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I'm messing around with libgdx and box2d and I'm trying to implement sidescroller movement with fixed timestep logic according to the famous Fix Your Timestep! tutorial/guide. However, logic updating seems to be twitchy and I'm not exactly sure why.

Here's the render method where the issue lies:

public void render() {
    handleCameraInput();
    handleTestBodyInputImpulse();
  //handleTestBodyInputVelocity();

    accumulator += Math.min(Gdx.graphics.getDeltaTime(), STEP);

    int logicStepCount = 0;
    while (accumulator >= STEP) {
        world.step(STEP, VELOCITY_ITERATIONS, POSITION_ITERATIONS);
        accumulator -= STEP;
        ++logicStepCount;
    }

    Gdx.graphics.setTitle("FPS: " + Gdx.graphics.getFramesPerSecond() + ", Logic steps: " + logicStepCount + ", Test body vel: " + testBody.getLinearVelocity());

    cam.update(); // update box2d world camera
    Gdx.gl.glClear(GL20.GL_COLOR_BUFFER_BIT);
    renderer.render(world, cam.combined); // renders box2d bodies
}

From what I've noticed the logic while loop responsible for updating the physics sometimes doesn't execute (counter goes from 1 to 0 for one frame) and that seems to be causing the twitching. This is weird to me since delta time added to the accumulator is clamped and since the FPS is constant 60 on my machine I'd assume that the loop should always execute once. Am I doing something wrong? Is this behavior normal and is it something I am supposed to solve during rendering with interpolation?

Complete minimal example can be found here on Gist and can be run on any LibGdx project with Box2d dependency.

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For one, your FPS is not constant; it is being truncated/rounded into an int.
It is also probably being averaged over a number of frames.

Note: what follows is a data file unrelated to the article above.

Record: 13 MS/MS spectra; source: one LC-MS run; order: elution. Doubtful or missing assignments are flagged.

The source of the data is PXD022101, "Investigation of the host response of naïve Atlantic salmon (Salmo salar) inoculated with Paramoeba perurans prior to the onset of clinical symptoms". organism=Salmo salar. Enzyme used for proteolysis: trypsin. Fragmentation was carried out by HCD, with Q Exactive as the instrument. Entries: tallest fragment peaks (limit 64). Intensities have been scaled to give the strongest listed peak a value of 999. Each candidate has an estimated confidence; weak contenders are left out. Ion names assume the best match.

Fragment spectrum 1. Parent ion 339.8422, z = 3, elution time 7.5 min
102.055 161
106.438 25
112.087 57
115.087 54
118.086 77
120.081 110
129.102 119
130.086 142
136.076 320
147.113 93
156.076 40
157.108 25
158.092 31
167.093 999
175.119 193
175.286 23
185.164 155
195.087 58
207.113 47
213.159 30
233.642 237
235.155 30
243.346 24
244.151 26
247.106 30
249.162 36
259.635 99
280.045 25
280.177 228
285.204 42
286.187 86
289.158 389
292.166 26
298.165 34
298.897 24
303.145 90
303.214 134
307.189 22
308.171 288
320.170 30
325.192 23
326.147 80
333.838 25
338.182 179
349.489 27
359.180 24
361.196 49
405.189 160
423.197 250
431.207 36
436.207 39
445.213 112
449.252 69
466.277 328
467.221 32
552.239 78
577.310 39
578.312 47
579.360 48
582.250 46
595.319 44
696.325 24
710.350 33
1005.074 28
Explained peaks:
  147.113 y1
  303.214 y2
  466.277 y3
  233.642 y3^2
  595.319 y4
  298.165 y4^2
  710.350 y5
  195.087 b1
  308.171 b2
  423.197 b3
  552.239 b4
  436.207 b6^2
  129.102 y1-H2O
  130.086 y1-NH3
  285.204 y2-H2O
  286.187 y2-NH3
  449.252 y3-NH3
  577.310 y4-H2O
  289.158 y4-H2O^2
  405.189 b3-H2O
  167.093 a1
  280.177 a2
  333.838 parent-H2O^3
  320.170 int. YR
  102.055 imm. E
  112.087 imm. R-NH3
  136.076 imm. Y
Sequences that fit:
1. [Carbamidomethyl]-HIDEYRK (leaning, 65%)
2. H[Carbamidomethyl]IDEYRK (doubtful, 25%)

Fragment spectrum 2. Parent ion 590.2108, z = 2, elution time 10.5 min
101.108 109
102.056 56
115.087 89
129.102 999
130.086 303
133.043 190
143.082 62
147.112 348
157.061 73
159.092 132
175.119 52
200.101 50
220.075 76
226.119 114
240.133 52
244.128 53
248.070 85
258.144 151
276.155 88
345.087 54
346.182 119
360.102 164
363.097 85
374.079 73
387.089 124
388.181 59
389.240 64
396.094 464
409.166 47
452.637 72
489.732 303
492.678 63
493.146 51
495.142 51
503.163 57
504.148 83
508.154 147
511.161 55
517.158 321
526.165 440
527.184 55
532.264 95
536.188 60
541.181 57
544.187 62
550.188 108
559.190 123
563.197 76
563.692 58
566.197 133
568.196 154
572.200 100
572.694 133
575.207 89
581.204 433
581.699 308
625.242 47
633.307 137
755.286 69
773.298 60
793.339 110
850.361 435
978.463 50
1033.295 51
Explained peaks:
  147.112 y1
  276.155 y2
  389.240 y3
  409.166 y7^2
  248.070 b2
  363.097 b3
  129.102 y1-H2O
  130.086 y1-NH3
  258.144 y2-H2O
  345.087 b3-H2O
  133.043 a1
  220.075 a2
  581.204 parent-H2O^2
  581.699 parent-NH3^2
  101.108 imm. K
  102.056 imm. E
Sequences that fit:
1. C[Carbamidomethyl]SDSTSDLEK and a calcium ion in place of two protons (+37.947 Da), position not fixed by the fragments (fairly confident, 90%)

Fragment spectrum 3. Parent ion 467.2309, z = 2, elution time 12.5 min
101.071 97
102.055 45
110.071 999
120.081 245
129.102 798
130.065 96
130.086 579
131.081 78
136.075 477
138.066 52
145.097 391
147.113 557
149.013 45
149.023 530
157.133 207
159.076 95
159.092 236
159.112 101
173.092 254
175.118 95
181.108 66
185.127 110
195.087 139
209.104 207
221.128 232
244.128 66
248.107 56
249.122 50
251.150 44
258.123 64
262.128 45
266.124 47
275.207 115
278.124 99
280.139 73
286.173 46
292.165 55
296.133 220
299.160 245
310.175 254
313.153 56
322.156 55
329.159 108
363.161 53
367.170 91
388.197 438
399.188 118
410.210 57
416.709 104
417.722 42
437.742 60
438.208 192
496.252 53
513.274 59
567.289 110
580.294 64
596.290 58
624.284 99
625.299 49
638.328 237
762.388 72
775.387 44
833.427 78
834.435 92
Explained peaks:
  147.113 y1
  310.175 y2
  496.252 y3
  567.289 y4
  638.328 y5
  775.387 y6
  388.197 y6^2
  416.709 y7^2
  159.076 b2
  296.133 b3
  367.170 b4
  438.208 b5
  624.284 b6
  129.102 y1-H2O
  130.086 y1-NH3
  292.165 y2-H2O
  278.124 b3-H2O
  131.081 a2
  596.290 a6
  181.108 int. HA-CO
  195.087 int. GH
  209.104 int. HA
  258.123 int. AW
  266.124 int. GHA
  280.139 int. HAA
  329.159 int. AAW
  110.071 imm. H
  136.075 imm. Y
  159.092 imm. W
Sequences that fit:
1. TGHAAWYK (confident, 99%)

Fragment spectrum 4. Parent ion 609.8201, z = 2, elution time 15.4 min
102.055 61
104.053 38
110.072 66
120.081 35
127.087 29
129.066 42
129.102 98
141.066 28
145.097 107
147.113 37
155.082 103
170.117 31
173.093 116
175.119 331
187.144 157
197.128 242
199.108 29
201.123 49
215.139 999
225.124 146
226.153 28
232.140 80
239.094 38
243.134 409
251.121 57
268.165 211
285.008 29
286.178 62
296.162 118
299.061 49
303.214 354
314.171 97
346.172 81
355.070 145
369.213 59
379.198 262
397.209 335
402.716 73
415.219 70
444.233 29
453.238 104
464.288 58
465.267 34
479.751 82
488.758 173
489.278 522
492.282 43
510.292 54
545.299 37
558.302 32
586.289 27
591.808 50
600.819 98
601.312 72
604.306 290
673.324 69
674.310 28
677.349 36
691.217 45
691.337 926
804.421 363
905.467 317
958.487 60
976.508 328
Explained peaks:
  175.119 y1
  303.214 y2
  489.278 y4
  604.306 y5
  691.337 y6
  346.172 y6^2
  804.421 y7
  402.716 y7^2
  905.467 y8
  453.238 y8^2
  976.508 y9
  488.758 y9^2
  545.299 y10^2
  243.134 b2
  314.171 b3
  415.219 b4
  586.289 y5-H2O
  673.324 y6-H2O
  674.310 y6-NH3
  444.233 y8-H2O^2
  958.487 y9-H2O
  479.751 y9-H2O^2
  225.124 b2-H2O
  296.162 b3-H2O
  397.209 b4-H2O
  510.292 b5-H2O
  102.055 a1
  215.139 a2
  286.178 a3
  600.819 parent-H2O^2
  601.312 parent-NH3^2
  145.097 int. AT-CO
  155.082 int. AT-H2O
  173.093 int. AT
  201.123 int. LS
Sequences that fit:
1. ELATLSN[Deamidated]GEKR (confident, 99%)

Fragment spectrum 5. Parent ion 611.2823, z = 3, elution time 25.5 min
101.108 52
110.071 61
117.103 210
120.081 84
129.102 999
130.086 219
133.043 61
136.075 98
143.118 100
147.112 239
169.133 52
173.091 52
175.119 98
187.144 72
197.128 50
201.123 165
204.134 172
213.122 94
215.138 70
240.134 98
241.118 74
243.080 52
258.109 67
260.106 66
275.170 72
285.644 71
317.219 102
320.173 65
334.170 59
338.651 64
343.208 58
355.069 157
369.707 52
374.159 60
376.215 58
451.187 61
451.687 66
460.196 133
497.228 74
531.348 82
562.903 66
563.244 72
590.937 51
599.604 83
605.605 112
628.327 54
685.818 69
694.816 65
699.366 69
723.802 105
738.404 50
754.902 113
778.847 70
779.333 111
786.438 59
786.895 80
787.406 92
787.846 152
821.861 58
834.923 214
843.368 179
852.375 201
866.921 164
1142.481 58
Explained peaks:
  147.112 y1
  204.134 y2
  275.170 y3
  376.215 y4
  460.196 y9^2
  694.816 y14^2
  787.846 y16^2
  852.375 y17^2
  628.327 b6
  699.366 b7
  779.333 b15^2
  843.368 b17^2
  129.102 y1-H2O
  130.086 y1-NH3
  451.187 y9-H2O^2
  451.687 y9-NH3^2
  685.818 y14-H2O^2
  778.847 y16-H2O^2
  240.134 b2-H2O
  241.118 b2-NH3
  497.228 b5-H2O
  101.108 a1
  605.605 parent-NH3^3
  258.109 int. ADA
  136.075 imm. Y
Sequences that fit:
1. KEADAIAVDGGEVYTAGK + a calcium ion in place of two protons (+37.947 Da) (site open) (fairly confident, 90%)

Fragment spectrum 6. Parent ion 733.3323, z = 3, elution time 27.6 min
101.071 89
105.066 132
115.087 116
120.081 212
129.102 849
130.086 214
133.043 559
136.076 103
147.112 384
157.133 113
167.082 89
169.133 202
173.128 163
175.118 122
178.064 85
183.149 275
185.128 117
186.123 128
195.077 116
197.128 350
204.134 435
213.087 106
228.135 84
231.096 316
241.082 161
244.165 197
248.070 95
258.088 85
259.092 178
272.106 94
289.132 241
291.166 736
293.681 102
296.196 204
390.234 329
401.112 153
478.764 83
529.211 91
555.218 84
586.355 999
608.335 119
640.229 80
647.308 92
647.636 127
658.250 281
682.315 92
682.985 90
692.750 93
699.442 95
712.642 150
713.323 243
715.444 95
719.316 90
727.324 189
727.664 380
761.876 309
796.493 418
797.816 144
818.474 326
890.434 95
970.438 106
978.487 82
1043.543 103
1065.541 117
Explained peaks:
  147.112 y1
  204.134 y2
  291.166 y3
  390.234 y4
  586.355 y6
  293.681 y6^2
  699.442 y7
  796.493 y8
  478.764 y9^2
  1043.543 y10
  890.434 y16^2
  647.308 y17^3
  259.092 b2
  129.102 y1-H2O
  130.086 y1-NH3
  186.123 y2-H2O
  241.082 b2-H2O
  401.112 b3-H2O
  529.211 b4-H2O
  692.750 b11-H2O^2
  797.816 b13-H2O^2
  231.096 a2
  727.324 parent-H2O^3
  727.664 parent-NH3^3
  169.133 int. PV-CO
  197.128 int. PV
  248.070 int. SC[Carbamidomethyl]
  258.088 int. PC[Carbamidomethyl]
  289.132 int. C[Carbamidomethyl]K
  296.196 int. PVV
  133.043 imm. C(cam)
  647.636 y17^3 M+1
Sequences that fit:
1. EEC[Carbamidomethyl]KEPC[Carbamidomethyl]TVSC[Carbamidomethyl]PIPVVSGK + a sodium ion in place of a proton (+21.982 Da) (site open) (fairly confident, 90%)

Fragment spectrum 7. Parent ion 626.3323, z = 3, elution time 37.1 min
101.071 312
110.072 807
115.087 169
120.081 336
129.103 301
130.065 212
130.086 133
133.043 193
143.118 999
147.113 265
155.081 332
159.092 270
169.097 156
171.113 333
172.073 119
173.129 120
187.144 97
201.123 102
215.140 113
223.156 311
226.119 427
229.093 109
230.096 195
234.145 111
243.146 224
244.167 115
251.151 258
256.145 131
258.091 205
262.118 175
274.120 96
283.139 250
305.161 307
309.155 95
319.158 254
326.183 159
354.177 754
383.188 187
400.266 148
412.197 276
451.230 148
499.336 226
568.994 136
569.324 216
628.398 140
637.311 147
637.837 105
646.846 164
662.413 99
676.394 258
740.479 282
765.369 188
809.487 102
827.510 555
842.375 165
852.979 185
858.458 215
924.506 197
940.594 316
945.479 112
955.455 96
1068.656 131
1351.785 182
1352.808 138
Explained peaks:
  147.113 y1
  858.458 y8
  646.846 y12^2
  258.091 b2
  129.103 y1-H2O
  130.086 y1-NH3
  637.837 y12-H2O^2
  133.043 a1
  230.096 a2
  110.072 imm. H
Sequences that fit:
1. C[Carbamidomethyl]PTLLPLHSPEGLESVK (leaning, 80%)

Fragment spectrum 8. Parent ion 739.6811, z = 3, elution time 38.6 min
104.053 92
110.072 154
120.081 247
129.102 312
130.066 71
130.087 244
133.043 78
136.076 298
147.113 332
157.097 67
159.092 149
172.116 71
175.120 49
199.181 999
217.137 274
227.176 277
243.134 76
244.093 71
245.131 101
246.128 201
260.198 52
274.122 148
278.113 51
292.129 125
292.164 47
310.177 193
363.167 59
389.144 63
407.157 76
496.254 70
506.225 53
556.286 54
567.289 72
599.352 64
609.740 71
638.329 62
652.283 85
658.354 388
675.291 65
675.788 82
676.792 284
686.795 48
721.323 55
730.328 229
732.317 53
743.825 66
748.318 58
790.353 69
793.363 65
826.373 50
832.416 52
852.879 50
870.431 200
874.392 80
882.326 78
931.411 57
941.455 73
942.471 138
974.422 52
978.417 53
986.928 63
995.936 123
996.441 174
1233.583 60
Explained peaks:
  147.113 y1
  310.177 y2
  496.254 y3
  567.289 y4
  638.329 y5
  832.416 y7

Most likely, every Xth frame is taking only 16ms to complete (62.5 FPS), instead of 16.66666666666ms (60.0 FPS). Since (16.0 < 16.66666), no physics update takes place. With an unlocked time-step, this occurs often (adding smaller fractions, more often) which is the reason you are implementing a "semi"-fixed time-step.

So, you want 600 to be 10 * 60, not 20-5 * 30-120. It's normal that it varies slightly; the accumulator's job is to make sure that you only spend time doing updates that are "worth it".

Likewise, your computer has other things to do than run your game; frames may occasionally take 17ms (58.8 FPS) to complete. By clamping deltaTime, you have thrown away 1ms of real time. If that happens every frame at "60 FPS", that equates to "lost time" of approximately 60ms per second (6%).

Without excessive drag on your CPU:

  • If STEP is equal to your expected deltaTime, you'll usually run one update per frame, but occasionally zero or two. This is a frequently desired behavior.
  • If STEP is less than your expected deltaTime, you'll always run one update per frame, but may frequently run two (or more). This is desirable if you want to use higher precision for physics updates than graphical updates. If you are careless, this can lead to the "spiral-of-death" and is one symptom of the orginal, "un-fixed", time-step where STEP is effectively 0 and the CPU can't catch up.
  • If STEP is greater than your expected deltaTime, you'll spend proportionally more frames accumulating than you do updating. Without optimizing, this method renders many identical frames which is a second symptom of the original, "un-fixed", time-step, where the CPU and/or GPU are forced to work over-time, even when the game is idle.

Newcomers having time-step problems often fail to understand the difference between graphical-FPS and logic-FPS because they are both frequently referred to as "FPS". So, they "fix" problems within Update(), by calling Render() more often, trying to use all available power to spread the error out thin enough that it won't be noticeable. The problem is that the game produces different results on different computers; many of which are not desirable. That, of course, leads to the "Fix Your Timestep" article.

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